Private Robert Hendrie

 

97004310 Private Robert Hendrie of the 225th Parachute Field Ambulance. A conscientious objector on religious grounds, Hendrie joined the British Army in 1940 and served for two years with 188 Section, 19th Bomb Disposal Company, R.E. He subsequently trained as a medic, qualified as an operative room assistant, and was posted to the 225th Parachute Field Ambulance. The following is a poem, entitled Parachuting, which he wrote during parachute training on the 4th September 1943.

 

Now parachuting is a thrill

That no one will deny

It needs a lot of game and skill

And walks before you fly

 

The noisy plane and awkward chute

All tend to make me dole

Th' instructor seems a callous brute

To send me through that hole

 

Sometimes the pilot turns around

Before he gives the wire

But all the views down on the ground

Have no attraction here

 

Soon my breakfast dinner and tea

Adopt a fighting mood

Why did I join?, Oh goodness me

What awful waste of food

 

And then with fear the red is seen

Grim faces watch that glow

Then in a flash there comes the green

And through the floor we go

 

For one split sec, my visions blurred

With trees and grass and sky

Until I feel a gentle tug

Then all my worries fly

 

With merry heart I look above

And greet my silky friend

I'm jolly glad you've opened love

And saved a sticky end

 

Soon I hit the grassy lea

And do a dizzy spin

Then wander off in quest of tea

Another jump put in

 

As he was registered for non-combatant duties, Hendrie was not promoted beyond Private but was twice offered a commission to relinquish his status. He parachuted into Normandy on the 6th June 1944, but is believed to have broken a leg on landing, and having been found in a wheat field, was carried to a dressing station. He later served with the 225th Parachute Field Ambulance in the Far East. On the 15th July 1946, aboard the SS Mauretania bound for the UK, he wrote the following abridged letter to his wife, beginning by explaining that he was unable to buy a doll for his daughter, Marion, because "... I'm flat broke... You see Cathy, with me being in hospital and then at the rest camp, I couldn't draw any money and when I finally came back to transit to get this boat, they'd stopped paying. So here I am without a penny to buy a cup of tea!! (laugh). Never mind, it's all saved up in my credits which should be roughly 70 - 80! maybe more. This is only what I've saved off my Japanese Campaign Pay and Rupee concession, also my parachuting 2/- a day. Well Cathie, I'm writing this from the Mauretania as she's docked in Singapore, we are due to sail tomorrow evening at 4 o'clock and it seems she intends to break a record on the way home; so it should be about 15 or 16 days to Liverpool (maybe Southampton), and within 36 hours I should be nearly home... I'm sorry about the letters I wrote you from the Rest Camp but we were so isolated, that I couldn't get them posted to you! I had a bit of a carry on in the office when I came back to the transit camp, for a whole day I wasn't to be on the ship, but I agitated so much that I had in the end my name on two lists of drafts, both for the same boat. I chose the best one and left them to put the other "Hendrie" on a charge of desertion, it serves them jolly right for forgetting about me. I've more right to be on this boat than most of the other 5000 troops, they are nearly all 36/37 group. I'm 35 group!... I've still got a bit of a cough and in my pack is a small bottle of rum if I'm sick at all. I've got a real boozer I think, since coming out here! (laugh). I won't be sorry to say goodbye to the East, it holds no glamour for me, except flies and smells!". Robert Hendrie passed away in 1967. Copyright: Robert Hendrie.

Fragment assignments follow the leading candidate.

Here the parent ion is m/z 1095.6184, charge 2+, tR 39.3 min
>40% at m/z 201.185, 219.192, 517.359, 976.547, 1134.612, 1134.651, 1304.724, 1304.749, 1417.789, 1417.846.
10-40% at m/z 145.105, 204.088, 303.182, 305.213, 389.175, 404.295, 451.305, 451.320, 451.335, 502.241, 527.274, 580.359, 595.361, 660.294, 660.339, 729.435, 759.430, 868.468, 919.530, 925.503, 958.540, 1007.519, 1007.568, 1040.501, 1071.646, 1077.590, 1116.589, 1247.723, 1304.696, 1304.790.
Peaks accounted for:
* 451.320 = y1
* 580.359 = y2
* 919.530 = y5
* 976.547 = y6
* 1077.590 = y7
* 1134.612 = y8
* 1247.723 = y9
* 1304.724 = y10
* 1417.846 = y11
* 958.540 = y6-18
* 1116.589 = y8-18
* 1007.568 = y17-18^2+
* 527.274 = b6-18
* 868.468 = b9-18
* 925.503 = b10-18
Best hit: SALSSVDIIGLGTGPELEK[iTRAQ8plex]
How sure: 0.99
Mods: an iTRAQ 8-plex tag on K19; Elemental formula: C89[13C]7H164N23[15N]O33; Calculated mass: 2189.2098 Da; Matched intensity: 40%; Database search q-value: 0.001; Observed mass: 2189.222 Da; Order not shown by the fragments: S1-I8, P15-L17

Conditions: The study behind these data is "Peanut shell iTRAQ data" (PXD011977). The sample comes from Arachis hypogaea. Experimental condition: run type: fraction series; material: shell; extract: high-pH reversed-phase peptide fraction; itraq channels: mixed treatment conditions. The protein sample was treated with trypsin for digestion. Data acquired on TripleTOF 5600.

188 Section, 19th Bomb Disposal Company, R.E., July 1941. Copyright: Robert Hendrie.

 

 

Copyright: Robert Hendrie.

 

 

Copyright: Robert Hendrie.

 

 

Copyright: Robert Hendrie.

 

 

Robert Hendrie (centre). Copyright: Robert Hendrie.

 

 

 Taken on the 10th October 1945, whilst serving in the Far East. Copyright: Robert Hendrie.

 

 

Taken in the Far East. Copyright: Robert Hendrie.

 

 

Copyright: Robert Hendrie.

 

 

Copyright: Robert Hendrie.

 

 

Taken in the Far East. Copyright: Robert Hendrie.

 

 

Taken in the Far East. Copyright: Robert Hendrie.

 

 

Copyright: Robert Hendrie.

 

 

Taken in the Far East. Copyright: Robert Hendrie.

 

 

A telegram informing Hendrie of the birth of his daughter, Marion. Copyright: Robert Hendrie.

 

 

A card which Hendrie made and sent home to his wife from the Far East. Copyright: Robert Hendrie.